We finally broke the bad sleep association habits Keira was so stubbornly holding onto. Some nights she even happily goes into her crib, grabs her lovies, roll overs and talks herself to sleep (more often then not this is still punctuated with crying, but at least its not constant). We still deal with, on average, 2-4 wakeups per night. Sometimes she just moans for a minute or two, rolls over and goes to sleep. Sometimes needs a check-in and she goes right back down; sometimes its a diaper change (she appears to be very sensitive to this); sometimes she is sick (like the past 3 weeks) or breaking a tooth ( all.the.time). Once in a blue moon, she will sleep straight for 10 1/2 hours, like she did in my birthday (and not since).
We tend to trade off now, and invariably at least 1/2 the nights in a week one of us will spend some time sleeping on the floor next to her crib. This is our cosleeping compromise. She can know we are there, but she has to sleep in her own space.
Sometimes she fights going to sleep really hard. Her naps are still erratic, ranging from 30 minutes to 2 hours; sometimes its 1 nap per day, sometimes its 2. She has a tendency to start waking up at 5am, even though we never get her "up" for the day until 6:30am.
Oddly enough, I feel zen about it though. I finally let go of the notion that she will sleep through the night anytime soon. And then it all became easier to handle. Without the expectation, I learned to roll with the punches. I guess that is what being a parent is, rolling with the punches. They don't come with instruction manuals, and that is in part why they are so awesome.
I alternate between laughing at clueless new parents who think their babies will be STTN by 6 weeks, and wanting to throat punch them when their babies actually do.
Here are a few things I picked up along the way:
1. whoever coined the term "sleep like a baby", didn't have one. Its loud, messy and sporadic.
2. the medical definition of sleeping through the night is five consecutive hours. Most normal people don't measure STTN this way. But it does mean when talking to other parents you never know what what their definition of STTN is. try not to compare yours to what little timmy is doing.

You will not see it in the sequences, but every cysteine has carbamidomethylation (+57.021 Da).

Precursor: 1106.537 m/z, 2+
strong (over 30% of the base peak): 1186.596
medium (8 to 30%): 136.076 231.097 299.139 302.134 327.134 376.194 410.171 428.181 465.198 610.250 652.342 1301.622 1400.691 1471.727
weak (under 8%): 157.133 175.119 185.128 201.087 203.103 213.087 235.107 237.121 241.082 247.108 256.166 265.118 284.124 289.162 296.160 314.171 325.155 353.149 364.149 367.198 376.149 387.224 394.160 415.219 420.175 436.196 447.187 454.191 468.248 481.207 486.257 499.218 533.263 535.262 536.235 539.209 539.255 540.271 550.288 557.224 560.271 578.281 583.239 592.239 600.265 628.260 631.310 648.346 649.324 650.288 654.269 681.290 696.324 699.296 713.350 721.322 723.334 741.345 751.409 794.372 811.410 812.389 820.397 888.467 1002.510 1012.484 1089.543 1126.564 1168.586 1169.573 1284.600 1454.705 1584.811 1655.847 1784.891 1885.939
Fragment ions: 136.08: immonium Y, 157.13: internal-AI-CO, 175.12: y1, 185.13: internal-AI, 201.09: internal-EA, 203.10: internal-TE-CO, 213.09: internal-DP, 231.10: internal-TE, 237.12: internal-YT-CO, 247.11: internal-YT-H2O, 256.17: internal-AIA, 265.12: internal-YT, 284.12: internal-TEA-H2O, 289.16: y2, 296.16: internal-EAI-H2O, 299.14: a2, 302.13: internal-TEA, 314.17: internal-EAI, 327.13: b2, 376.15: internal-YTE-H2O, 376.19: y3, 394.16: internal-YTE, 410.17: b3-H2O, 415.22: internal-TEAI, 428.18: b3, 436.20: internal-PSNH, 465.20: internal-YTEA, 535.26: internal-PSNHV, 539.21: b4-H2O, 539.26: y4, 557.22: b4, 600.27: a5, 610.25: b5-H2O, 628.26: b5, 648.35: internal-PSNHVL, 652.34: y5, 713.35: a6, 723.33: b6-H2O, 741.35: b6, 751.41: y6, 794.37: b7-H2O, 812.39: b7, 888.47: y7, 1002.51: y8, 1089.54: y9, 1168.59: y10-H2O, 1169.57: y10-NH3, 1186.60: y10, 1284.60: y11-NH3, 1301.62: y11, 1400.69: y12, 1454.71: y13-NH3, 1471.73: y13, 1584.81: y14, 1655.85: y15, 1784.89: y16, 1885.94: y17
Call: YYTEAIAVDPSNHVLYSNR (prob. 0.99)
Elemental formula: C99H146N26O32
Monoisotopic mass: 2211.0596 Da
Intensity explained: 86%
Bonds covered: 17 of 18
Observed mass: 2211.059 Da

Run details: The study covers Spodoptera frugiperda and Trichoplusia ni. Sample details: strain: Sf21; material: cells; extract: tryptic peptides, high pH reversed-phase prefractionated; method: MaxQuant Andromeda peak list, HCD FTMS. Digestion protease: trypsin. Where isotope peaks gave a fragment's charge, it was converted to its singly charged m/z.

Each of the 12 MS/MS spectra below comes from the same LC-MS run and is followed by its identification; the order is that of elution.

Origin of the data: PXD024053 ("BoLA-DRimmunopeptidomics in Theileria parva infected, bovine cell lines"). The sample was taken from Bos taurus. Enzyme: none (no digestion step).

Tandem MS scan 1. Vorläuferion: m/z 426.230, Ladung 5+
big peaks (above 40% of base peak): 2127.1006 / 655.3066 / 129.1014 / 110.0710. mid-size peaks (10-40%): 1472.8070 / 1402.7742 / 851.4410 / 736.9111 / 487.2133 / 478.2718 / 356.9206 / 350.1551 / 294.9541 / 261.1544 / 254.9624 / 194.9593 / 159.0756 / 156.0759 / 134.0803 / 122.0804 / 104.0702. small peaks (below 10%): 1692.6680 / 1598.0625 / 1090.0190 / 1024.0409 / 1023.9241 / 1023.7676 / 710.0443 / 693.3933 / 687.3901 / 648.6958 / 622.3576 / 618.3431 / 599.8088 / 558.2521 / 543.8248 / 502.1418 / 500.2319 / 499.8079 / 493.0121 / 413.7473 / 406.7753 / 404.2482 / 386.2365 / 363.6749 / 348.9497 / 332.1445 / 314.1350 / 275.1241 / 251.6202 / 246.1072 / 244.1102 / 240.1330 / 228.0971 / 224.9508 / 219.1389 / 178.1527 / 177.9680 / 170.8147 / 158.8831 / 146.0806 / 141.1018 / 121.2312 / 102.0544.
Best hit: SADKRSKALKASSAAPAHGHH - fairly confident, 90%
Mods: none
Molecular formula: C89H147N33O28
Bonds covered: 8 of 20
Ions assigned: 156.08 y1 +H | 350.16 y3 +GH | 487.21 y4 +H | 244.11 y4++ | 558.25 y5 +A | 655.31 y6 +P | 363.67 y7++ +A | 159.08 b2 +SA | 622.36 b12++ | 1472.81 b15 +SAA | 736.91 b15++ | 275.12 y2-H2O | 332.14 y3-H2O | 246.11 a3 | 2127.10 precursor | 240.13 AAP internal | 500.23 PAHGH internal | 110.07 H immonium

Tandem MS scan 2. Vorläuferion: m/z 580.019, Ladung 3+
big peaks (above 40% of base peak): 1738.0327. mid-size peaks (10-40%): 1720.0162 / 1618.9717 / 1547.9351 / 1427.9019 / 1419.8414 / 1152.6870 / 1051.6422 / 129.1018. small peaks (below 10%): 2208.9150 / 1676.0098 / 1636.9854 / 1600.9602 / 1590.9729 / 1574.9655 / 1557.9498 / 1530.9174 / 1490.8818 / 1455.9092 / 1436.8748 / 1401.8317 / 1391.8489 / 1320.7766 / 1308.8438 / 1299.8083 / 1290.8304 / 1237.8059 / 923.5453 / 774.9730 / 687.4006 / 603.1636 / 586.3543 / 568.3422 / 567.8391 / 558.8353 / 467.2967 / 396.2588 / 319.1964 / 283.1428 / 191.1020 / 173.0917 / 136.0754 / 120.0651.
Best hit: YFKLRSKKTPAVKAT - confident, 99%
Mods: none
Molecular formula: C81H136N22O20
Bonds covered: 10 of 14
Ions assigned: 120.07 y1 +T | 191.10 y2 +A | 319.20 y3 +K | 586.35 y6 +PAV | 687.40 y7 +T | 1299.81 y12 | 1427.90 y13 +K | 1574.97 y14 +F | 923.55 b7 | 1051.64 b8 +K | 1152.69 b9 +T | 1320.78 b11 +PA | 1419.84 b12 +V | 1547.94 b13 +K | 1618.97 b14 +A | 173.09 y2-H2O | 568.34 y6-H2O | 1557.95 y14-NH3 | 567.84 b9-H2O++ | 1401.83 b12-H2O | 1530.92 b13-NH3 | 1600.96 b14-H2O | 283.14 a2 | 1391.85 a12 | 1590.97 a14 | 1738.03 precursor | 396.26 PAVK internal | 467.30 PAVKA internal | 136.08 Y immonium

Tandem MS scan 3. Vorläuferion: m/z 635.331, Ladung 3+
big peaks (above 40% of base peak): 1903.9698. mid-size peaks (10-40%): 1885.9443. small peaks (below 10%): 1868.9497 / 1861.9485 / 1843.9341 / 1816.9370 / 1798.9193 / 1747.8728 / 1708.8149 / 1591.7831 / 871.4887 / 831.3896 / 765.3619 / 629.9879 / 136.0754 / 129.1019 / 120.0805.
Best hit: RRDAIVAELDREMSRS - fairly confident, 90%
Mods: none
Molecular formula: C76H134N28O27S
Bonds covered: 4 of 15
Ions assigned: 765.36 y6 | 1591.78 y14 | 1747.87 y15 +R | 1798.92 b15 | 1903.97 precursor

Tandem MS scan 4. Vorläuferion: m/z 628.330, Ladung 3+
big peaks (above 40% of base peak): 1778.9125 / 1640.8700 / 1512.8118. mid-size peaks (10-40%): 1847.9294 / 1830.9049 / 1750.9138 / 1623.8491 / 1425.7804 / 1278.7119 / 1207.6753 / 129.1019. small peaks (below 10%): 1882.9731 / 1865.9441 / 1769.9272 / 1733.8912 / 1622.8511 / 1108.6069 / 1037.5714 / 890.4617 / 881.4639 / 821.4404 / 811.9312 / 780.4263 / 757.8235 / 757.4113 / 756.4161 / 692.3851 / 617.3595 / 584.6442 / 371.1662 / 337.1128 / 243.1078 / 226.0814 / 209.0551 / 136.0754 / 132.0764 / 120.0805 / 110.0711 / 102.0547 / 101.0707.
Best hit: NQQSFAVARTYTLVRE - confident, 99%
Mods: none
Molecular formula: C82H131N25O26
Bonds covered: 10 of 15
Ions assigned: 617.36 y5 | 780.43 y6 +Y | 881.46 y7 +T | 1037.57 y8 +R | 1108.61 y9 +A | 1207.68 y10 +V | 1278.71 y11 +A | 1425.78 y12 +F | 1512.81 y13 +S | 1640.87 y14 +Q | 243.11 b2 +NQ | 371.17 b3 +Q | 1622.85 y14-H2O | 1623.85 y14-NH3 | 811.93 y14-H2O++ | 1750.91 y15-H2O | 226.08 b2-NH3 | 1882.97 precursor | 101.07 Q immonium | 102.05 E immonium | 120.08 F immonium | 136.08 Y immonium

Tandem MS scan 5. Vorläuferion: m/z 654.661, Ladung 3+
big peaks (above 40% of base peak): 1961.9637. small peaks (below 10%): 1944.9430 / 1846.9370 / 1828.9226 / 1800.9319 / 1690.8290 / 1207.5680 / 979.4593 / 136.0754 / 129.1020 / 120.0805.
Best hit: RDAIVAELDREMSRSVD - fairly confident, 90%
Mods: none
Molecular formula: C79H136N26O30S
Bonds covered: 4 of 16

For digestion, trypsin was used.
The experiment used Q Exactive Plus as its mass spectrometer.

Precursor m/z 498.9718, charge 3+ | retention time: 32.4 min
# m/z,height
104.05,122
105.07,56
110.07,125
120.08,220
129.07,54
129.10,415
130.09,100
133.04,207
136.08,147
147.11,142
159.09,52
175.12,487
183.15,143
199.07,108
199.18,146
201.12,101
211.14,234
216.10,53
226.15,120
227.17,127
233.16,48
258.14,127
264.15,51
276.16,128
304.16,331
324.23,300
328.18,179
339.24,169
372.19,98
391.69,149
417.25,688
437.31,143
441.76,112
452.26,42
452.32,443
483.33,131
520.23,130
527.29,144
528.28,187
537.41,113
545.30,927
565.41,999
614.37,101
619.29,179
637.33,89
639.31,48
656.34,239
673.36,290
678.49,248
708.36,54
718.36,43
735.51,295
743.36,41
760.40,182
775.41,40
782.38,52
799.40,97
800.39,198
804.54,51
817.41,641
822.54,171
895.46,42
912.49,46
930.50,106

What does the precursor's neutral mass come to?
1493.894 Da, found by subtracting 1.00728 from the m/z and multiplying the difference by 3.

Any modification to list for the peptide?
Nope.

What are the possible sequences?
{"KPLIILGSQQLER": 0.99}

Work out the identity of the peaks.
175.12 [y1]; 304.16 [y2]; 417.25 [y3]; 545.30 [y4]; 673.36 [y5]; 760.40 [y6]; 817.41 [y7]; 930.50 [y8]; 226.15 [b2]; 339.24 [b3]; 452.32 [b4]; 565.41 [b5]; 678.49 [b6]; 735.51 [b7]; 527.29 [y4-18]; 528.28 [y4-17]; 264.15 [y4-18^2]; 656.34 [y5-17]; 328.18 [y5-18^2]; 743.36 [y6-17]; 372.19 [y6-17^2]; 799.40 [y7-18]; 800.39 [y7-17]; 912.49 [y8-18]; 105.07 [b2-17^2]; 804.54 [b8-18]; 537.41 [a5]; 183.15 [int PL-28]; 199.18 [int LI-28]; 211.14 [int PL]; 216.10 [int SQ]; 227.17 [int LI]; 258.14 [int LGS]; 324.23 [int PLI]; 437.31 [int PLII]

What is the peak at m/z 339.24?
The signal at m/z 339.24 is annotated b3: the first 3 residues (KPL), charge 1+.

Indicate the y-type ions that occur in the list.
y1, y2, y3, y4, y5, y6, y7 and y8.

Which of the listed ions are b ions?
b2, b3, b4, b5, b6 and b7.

3. babies do not develop sleep habits until 4 months of age. So until then, do what you need to do to get them to sleep.
4. that being said, routine and consistency is key, so start early and start often.
5. practice the illusive "drowsy but awake"
6. some babies are good sleepers. some babies are bad sleepers. try not to compare your child to others. try not to beat your head against a wall if they don't respond to the popular sleep techniques.
7. I don't consider myself an "attachment parent". Heck I followed Ferber and other CIO methods, and to this day let K cry at bedtimes/naptimes if need be. But I beg of you, do not practice CIO on a child younger then 6 months. They are crying for a reason, not to manipulate you. It is their only form of communication. It means they need something
8. when you feel the need to throw your crying baby out the window (these days do exist), it is ok to put them in a safe place, step away and take a breather. This is not CIO; this is sanity building so you can go back and do what needs to be done without contemplating infanticide.
so let's end on a positive. A photo that looks peaceful and zen in its simplicity. Let's pretend K is this calm all day (and night) long:
Keira is 1 year and 3 months old